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Title: Oosporogenesis and chlamydospore formation in Phytophthora capsici 
Author: Uchida, Janice Y
Date: 1984
Abstract: The sexuality of Phytophthora capsici was studied in 30 isolates. with cultures from solanaceous and nonsolanaceous hosts. including Leonian's type culture. Of the 30 isolates. 4 belonged to the Al compatibility type, 7 were A2 and 19 were infertile or AO. Fertility varied among the 11 fertile isolates from highly fertile to very low in fertility. Seven of the 11 isolates produced a few oospores in unpaired (solo) cultures. Although P. capsici has been considered a heterothallic species. oospore distribution patterns in pairings between compatible Al and A2 isolates suggested mutual induction of oospore formation. Oogonia and oospores which formed near the A2 colony were smaller than those developing near the Al colony suggesting that the smaller bodies were A2 products and the Jarger bodies were formed by the Al isolate. This was confirmed in pairings physically separated by polycarbonate membranes. Several oosporogenic pathways in P. capsici were distinguished and five categories were suggested for the genus: (1) homothallism sensu stricto. (2) induced homothallism. (3) noninduced homothallism; (4) secondary homothallism and (5) heterothallism. The optimal temperature for oospore formation in darkness was 20-24 C. whereas 31 C was distinctly inhibitory to oospore production. Light inhibition of oospore formation was found to be temperature dependent. Effect of light over the spectrum from 290 to 750 nm was minimal at 16 C, while at 24 C there was pronounced inhibition at 440-470 nm with some inhibition between 500 and 700 nm. Indirect effects of light were discovered in comparisons of several culture media used to study oosporogenesis. Clarified vegetable juice agar, oatmeal agar, and a synthetic medium, inhibited oospore formation when these were exposed to light prior to inoculation with the Al and A2 compatibility types. Rape-malt agar was not affected by light under the present test conditions. Phytophthora capsici produced abundant oospores when Difco Bacto agar was used as the solidifying agent but oospore production was greatly reduced on Seakem HGT(P) agarose, Difco Noble agar or Difco Purified agar. Chlamydospores were found in 20 of 29 isolates of P. capsici using a submerged culture method. Chlamydospores were not produced in the papaya fruit broth method developed for P. palmivora. The ready production of chlamydospores in most of these isolates of P. capsici suggested a need to expand the original description to provide for the presence of chlamydospores in some isolates.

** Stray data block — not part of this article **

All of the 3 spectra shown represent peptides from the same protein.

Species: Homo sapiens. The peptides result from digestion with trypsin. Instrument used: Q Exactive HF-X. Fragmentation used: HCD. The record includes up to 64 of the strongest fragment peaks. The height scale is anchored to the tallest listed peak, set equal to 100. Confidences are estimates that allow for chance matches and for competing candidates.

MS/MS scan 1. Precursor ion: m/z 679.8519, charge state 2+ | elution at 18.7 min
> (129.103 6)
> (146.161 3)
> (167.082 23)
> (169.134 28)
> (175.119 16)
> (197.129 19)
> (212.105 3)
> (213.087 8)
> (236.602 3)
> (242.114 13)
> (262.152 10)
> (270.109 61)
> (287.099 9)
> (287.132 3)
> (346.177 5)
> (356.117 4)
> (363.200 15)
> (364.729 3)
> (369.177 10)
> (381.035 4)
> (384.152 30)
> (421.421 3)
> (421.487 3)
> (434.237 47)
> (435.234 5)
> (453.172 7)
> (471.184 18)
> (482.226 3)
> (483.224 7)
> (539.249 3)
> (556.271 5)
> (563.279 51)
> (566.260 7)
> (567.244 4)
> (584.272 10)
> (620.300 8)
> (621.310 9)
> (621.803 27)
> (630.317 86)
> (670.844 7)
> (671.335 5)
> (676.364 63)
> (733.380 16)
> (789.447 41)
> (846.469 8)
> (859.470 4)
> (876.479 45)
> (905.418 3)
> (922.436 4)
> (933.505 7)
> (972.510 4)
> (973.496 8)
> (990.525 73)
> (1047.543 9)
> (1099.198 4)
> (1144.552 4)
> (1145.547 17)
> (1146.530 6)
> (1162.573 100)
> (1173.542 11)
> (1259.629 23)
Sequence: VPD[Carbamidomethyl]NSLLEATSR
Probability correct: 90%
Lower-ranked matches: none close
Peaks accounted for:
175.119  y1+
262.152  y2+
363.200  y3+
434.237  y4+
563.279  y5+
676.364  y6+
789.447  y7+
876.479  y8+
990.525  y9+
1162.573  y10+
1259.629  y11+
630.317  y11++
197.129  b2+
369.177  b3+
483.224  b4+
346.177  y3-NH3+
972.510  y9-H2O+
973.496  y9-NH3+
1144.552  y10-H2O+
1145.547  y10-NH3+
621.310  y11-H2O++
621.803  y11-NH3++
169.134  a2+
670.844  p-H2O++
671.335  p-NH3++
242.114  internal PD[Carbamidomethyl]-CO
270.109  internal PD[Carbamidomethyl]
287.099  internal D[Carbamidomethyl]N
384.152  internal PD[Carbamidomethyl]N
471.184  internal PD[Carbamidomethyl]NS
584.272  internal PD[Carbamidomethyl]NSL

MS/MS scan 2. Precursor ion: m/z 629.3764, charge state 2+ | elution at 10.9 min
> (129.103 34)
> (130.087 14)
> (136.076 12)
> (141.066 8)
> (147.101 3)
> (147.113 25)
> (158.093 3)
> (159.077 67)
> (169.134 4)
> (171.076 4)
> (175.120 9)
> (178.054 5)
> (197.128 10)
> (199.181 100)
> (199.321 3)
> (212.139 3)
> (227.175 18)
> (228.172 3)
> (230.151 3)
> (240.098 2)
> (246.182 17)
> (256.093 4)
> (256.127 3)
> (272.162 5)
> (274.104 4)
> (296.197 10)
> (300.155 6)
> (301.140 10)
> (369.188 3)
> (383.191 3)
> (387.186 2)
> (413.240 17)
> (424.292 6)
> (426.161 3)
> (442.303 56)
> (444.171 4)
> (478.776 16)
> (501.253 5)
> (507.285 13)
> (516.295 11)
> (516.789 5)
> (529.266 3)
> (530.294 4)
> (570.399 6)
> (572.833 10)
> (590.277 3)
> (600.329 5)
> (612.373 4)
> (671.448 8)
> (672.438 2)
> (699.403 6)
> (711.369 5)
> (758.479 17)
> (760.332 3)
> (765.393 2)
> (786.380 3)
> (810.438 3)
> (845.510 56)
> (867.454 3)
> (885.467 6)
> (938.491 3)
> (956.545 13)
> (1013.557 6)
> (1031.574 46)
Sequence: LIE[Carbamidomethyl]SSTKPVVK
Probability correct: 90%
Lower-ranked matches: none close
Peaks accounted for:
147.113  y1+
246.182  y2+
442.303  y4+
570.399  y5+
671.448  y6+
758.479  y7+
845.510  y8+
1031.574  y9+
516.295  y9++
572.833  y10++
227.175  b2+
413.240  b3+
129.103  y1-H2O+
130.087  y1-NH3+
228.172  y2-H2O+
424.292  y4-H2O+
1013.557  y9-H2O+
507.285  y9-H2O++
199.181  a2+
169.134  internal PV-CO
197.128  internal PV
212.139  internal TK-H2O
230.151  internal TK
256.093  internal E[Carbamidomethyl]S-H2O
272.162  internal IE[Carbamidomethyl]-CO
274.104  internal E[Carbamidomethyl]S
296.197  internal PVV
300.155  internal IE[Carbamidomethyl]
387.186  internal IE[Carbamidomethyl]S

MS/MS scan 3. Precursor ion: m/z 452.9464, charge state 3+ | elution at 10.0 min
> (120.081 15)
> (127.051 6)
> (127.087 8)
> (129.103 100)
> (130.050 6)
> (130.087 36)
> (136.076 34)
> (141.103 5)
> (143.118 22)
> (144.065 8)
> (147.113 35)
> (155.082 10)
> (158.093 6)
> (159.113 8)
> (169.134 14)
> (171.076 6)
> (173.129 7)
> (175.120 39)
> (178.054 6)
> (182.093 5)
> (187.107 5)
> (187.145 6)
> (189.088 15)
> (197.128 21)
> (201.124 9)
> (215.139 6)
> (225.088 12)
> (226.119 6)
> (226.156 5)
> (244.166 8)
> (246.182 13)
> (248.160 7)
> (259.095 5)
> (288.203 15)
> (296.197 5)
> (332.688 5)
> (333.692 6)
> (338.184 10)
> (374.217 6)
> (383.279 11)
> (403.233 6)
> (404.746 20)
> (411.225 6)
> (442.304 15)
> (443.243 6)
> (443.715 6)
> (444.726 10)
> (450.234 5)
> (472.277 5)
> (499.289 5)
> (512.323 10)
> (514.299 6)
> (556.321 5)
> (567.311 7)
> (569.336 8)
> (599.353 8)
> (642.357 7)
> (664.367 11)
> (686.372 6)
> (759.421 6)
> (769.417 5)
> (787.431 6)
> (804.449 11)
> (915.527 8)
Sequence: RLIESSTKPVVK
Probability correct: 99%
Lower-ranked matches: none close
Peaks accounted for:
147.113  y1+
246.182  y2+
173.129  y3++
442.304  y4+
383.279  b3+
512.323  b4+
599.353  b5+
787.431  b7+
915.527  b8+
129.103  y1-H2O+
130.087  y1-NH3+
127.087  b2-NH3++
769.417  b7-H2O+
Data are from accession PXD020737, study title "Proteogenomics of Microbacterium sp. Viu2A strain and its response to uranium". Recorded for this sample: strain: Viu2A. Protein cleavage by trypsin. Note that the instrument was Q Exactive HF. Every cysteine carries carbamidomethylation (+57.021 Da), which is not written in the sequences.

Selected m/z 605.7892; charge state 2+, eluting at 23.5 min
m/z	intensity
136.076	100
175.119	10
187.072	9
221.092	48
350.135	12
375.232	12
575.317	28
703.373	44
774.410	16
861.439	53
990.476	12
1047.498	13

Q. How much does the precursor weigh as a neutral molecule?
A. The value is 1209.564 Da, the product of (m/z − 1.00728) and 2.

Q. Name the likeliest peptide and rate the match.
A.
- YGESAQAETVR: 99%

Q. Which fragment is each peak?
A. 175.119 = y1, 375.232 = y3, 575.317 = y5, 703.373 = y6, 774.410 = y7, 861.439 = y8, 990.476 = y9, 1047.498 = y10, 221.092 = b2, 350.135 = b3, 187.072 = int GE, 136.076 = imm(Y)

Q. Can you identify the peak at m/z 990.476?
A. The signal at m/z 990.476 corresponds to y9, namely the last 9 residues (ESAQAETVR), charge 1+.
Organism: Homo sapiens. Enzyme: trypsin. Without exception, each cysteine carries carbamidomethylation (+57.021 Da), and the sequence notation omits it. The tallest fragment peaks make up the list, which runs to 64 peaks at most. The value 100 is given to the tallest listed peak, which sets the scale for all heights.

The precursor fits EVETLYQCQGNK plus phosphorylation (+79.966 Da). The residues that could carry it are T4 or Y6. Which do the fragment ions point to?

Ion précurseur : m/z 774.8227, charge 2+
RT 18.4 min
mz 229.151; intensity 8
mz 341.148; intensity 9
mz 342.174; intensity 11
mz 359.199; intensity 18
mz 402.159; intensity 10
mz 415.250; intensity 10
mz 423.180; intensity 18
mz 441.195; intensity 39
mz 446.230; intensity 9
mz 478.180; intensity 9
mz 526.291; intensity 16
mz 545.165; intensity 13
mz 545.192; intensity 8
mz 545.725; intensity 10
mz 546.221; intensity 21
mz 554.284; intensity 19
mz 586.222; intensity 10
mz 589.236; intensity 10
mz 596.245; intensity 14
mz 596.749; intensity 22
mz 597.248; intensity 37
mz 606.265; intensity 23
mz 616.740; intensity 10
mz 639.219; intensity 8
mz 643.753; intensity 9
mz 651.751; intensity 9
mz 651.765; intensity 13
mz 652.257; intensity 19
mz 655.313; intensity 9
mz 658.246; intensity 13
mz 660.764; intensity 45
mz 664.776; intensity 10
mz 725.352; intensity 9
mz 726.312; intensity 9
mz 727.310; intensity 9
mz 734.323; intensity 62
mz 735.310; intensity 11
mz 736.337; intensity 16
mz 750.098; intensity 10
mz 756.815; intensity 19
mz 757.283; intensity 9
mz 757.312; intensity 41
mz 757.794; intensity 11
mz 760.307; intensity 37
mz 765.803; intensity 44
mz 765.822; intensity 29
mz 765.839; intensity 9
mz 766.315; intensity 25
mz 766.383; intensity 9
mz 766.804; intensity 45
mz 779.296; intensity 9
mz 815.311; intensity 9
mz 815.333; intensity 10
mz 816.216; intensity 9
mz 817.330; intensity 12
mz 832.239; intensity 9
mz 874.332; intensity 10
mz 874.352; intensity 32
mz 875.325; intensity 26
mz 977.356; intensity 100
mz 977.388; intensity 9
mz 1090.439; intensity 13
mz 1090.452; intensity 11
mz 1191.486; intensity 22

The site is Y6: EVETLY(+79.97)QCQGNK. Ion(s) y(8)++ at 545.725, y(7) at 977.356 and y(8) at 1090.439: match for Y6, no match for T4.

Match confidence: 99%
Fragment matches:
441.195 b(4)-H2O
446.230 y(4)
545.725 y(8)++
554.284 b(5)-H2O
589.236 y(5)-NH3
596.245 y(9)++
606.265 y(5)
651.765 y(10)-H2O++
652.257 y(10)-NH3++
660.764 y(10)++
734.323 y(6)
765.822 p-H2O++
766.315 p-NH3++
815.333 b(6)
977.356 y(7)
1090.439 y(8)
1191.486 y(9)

Description: Typescript. Thesis (Ph. D.)--University of Hawaii at Manoa, 1984. Bibliography: leaves [82]-88. Photocopy. Microfilm. viii, 88 leaves, bound ill. 29 cm
URI: http://hdl.handle.net/10125/9458
Rights: All UHM dissertations and theses are protected by copyright. They may be viewed from this source for any purpose, but reproduction or distribution in any format is prohibited without written permission from the copyright owner.
Keywords: Phytophthora capsici, Phytopathogenic fungi -- Spores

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